Australian magician Matt Tarrant is one of several artists owed a collective AU$200,000 after event organizer, JumpClimb, folded unexpectedly. Tarrant is owed $30,000 for at least four months of work including weeks of shows at the 2018 Fringe World festival. He is, entirely understandably, not pleased. 

While Fringe World owns and operates its titular festival, it employs third party event companies like JumpClimb to provide nearly half its acts. Fringe World uses ticket revenue to pay these companies, who in turn are supposed to pay their artists. Fringe World claims it has paid “all owed ticket income” to JumpClimb for the 2018 festival. A company press release continues: 

It would seem that JumpClimb did not then use this money to pay the money owed to the artists who created the work. Event management companies have a (legal) responsibility to pay their creditors, in particular the artists they present. Fringe World is deeply troubled that JumpClimb has failed … (this responsibility) and that this will negatively impact on artists. In light of this incident and the impact on Fringe artists, Fringe World is meeting with key stakeholders including relevant government stakeholders about how relevant policies and procedures and contracted relationships with independent producers presenting at Fringe can be improved moving forward with an aim to better protect artists at all costs.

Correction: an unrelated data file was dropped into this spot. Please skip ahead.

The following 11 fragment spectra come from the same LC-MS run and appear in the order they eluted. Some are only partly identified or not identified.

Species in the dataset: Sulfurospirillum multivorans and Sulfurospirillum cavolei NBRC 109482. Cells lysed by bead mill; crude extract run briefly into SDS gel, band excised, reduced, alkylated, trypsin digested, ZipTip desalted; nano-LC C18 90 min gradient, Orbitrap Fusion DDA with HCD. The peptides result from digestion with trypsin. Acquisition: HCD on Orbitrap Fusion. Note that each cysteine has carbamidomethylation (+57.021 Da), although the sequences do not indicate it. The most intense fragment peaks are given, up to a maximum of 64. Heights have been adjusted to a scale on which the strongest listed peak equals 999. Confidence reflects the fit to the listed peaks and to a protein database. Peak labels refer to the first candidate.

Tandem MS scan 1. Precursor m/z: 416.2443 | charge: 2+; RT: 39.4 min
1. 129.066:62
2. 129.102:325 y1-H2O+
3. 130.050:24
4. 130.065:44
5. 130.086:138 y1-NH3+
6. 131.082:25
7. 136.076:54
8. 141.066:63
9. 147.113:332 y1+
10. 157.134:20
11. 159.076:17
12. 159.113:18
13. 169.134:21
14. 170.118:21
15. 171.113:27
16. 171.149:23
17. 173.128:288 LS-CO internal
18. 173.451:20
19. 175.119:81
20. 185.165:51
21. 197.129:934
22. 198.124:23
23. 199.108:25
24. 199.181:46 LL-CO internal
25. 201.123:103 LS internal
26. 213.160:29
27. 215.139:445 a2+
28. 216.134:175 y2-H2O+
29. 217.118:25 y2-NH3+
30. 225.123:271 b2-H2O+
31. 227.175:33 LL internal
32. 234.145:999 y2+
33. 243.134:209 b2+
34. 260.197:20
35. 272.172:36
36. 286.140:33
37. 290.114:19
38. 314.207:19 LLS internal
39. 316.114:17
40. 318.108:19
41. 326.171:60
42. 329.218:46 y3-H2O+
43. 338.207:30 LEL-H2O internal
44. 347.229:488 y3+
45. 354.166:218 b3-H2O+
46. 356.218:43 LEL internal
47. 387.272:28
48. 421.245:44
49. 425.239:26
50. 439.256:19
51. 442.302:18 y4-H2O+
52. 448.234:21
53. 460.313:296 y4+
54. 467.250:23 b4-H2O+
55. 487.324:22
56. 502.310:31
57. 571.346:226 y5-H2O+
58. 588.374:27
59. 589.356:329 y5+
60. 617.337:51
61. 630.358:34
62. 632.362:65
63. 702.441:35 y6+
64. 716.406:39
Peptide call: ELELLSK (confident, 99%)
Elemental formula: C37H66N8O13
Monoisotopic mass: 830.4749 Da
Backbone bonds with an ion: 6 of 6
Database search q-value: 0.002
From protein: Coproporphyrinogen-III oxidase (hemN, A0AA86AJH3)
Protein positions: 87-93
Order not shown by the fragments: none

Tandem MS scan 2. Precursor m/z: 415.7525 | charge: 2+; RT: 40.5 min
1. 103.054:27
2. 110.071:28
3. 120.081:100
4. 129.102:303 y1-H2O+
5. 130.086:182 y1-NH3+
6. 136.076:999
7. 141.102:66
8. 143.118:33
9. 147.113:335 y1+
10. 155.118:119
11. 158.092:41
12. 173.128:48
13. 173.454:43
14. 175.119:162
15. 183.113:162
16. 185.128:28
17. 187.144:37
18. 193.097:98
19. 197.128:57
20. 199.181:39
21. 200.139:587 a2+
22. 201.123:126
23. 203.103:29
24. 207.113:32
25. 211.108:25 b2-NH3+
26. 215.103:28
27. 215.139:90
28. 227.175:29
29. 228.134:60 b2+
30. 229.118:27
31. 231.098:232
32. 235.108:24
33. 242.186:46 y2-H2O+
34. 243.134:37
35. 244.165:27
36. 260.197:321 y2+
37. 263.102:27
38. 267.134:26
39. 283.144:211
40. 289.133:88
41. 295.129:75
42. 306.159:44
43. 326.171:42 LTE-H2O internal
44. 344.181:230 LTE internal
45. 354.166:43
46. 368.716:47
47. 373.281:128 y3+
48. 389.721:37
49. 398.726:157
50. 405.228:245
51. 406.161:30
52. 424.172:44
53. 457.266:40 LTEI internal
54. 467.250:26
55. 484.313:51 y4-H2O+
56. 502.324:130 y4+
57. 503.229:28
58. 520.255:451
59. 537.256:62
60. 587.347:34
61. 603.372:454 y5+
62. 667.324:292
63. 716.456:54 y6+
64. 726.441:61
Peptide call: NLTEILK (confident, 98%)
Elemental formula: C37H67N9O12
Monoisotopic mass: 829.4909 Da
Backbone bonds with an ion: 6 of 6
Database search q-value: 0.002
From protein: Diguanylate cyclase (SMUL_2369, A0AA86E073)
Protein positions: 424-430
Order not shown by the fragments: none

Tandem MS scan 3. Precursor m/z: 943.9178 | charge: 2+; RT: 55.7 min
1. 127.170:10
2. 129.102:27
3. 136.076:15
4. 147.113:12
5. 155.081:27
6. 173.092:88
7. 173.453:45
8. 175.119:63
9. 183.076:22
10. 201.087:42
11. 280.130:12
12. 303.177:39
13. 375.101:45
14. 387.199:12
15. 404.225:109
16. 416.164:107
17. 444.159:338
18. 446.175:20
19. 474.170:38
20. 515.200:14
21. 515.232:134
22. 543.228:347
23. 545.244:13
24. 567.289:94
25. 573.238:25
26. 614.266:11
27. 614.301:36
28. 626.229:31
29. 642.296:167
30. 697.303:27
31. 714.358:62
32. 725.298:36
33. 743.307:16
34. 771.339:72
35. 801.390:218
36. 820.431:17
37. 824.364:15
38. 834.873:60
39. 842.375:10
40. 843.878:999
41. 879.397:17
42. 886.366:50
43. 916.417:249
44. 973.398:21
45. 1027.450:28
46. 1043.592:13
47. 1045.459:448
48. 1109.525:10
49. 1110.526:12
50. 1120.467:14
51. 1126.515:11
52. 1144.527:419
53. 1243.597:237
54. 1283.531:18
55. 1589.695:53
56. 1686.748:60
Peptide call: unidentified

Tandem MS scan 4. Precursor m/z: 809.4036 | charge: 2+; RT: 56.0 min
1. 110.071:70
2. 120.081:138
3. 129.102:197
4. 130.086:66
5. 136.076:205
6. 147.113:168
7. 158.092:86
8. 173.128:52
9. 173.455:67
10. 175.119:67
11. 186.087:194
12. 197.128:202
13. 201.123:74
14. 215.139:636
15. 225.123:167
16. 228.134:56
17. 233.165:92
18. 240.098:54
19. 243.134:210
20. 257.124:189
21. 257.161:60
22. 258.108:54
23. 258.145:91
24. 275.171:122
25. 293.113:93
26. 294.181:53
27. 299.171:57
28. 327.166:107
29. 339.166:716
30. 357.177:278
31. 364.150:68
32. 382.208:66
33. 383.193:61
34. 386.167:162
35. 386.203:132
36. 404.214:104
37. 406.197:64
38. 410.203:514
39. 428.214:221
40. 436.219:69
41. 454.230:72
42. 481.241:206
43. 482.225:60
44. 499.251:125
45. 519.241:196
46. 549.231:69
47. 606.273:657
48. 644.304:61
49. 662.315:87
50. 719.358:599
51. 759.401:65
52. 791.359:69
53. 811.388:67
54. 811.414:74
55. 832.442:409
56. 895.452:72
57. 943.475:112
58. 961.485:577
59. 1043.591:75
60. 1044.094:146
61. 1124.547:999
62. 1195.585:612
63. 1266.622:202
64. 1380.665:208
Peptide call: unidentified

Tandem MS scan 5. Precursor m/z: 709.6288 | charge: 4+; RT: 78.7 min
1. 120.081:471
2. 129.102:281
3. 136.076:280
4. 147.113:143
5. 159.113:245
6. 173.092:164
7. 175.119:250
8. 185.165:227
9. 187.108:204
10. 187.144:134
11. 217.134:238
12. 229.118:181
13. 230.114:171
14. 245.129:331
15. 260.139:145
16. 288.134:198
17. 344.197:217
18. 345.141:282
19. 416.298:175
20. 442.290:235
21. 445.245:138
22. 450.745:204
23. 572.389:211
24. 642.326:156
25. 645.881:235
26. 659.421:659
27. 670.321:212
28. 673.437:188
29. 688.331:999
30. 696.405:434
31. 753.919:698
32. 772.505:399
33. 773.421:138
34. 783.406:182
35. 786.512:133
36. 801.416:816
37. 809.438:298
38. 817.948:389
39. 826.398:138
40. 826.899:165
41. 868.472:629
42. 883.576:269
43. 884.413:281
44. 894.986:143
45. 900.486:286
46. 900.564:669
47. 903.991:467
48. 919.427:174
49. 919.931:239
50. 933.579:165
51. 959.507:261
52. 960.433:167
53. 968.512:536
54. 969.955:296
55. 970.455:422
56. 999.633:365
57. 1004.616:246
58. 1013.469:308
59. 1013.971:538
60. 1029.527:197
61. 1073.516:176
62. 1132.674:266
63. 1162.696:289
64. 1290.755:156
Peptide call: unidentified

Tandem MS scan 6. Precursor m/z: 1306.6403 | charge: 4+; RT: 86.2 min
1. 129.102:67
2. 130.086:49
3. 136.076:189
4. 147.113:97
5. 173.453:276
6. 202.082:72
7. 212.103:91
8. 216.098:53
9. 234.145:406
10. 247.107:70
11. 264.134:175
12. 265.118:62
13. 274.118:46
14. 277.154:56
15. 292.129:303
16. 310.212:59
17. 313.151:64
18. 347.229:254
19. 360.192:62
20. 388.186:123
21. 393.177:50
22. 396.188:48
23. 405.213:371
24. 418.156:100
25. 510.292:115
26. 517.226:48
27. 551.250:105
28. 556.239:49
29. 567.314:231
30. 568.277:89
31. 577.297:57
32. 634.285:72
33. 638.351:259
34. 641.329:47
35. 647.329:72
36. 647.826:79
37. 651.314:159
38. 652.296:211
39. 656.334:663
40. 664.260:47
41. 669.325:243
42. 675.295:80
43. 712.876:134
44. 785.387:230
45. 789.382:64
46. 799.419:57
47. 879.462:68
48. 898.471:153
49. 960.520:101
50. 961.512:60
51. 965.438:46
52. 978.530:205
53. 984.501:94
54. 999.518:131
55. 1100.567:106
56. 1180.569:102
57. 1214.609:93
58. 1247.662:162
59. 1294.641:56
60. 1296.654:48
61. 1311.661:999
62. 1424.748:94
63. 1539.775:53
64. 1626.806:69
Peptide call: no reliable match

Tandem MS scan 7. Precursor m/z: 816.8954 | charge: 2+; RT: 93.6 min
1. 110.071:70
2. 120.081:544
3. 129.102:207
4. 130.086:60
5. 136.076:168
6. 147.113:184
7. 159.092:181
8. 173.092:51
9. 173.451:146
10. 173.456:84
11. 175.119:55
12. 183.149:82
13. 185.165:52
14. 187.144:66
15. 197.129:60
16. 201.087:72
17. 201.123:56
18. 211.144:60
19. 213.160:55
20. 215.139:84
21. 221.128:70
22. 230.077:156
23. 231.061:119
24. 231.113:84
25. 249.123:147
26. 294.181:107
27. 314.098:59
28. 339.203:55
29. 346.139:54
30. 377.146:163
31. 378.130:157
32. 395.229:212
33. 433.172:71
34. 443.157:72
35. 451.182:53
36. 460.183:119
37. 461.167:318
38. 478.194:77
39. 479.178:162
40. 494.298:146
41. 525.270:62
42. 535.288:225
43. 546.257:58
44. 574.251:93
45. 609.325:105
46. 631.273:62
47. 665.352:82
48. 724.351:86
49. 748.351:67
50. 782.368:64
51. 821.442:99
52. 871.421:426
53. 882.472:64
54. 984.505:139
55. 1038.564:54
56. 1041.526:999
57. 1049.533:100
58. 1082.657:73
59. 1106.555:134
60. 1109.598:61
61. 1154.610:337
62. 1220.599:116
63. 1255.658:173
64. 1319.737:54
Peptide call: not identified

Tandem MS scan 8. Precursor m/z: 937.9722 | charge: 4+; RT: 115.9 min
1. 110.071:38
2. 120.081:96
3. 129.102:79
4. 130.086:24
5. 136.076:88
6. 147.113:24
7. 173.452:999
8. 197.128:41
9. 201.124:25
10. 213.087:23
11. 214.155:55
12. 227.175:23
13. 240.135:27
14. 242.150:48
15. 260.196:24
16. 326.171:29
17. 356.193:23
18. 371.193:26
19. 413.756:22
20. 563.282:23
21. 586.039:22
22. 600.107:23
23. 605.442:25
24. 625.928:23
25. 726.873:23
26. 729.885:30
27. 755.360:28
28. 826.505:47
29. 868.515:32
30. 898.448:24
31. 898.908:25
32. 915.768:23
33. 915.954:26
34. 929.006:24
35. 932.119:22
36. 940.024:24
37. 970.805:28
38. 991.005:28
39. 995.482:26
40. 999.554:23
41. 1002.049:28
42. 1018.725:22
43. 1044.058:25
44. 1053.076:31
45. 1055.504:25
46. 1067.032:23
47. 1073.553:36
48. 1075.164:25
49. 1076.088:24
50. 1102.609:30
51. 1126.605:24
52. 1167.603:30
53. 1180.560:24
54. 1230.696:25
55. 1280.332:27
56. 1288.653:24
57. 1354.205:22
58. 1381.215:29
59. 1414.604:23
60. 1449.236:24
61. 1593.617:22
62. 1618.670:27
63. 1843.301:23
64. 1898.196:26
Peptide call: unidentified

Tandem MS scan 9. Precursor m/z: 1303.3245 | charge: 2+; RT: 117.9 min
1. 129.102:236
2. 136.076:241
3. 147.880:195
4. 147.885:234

JumpClimb directors Aaron Rutter and Paul Fletcher have claimed they will be “reaching out and communicating to all artists and suppliers affected by our situation in the coming days with the intent of finding solutions.”

Hopefully they do find a solution – 200,000 of them to be exact.